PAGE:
How is cardiac arrhythmia treated

Cardiac arrhythmias

Arrhythmias: Where Do They Come From?

Usually the sinus node, a small area in the right atrium, generates electrical impulses for the heart to beat. They first spread over the atria, which then contract. There is a lot of connective tissue of the heart skeleton between the atria and the ventricles. It acts as electrical insulation. The impulses are only conducted into the ventricles at a special connection node, the AV node.

From there, the charges on the bundle of His, the ventricular limbs and the Purkinje fibers run towards and along the apex of the heart. From there, the heart muscle contracts and pumps the blood into the large bloodstream. Arrhythmias can occur when the sinus node does not generate electrical impulses properly, the impulses are not transmitted properly, or additional impulses develop in the atrium or ventricle. There are dangerous and harmless cardiac arrhythmias.

How do I recognize an arrhythmia?

Cardiac arrhythmias can cause different symptoms. Palpitations, palpitations, dizziness, chest pain or fainting are some of the typical signs. You can read more about this in the article Cardiac arrhythmias: Symptoms.

What are the causes of cardiac arrhythmias?

You can read everything you need to know about the causes of a cardiac arrhythmia in the article Cardiac arrhythmias: Causes.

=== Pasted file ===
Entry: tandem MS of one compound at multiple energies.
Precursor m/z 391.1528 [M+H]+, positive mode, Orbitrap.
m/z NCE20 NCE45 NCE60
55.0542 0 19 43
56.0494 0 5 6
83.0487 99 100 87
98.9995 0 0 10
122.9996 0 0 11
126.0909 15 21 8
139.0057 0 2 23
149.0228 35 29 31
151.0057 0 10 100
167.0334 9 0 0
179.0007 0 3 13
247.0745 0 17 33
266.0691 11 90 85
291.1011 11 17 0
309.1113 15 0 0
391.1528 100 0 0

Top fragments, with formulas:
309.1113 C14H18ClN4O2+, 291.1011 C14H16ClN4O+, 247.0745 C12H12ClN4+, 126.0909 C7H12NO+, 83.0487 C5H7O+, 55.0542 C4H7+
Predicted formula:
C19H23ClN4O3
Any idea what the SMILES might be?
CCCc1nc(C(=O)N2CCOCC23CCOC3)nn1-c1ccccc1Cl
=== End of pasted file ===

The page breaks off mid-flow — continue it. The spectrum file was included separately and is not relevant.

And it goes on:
Cardiac arrhythmias: what are they?

Arrhythmias can be divided into two main categories. If the heart beats too fast (more than 100 beats per minute), doctors speak of one Tachycardia. A heartbeat that is too slow (less than 60 times per minute), on the other hand, is referred to as Bradycardia. Doctors only see relevant bradycardia when the heart beats even more slowly (at least less than 50 beats per minute. It should not be forgotten that some well-trained hearts (athletes) can beat so slowly without being sick.

Another important term is "arrhythmiaDoctors mean cardiac arrhythmias with an irregular heartbeat. If the heart beats too fast, it is called tachyarrhythmia. If the heartbeat is very slow, it is called bradyarrhythmia.

Ventricular arrhythmias

Cardiac arrhythmias are usually classified according to where they occur first. Doctors refer to changes in the heartbeat originating in the chambers of the heart (ventricles) as ventricular arrhythmias. If the excitement arises about it, one speaks of supraventricular arrhythmias.

Typical ventricular arrhythmias are:

  • Extra beats (ventricular extrasystoles)
  • Ventricular flutter
  • Ventricular fibrillation
  • Ventricular tachycardia (e.g. torsade-de-pointes tachycardia)

The Deadliest Heart Diseases

  • Particularly dangerous heart diseases

    Heart attack, sudden cardiac death, atrial fibrillation - most people in Germany die as a result of heart disease. Read here which complaints they cause and which heart diseases are particularly dangerous.
  • coronary heart desease

    Six million Germans have coronary heart disease (CHD). It is the cause of many other heart diseases such as heart failure, heart attacks or sudden cardiac death. In CHD, the blood vessels that supply the heart muscle with oxygen "calcify". In medical terms, it is arteriosclerosis of the coronary arteries. The result is insufficient blood flow and the associated lack of oxygen in some parts of the heart muscle.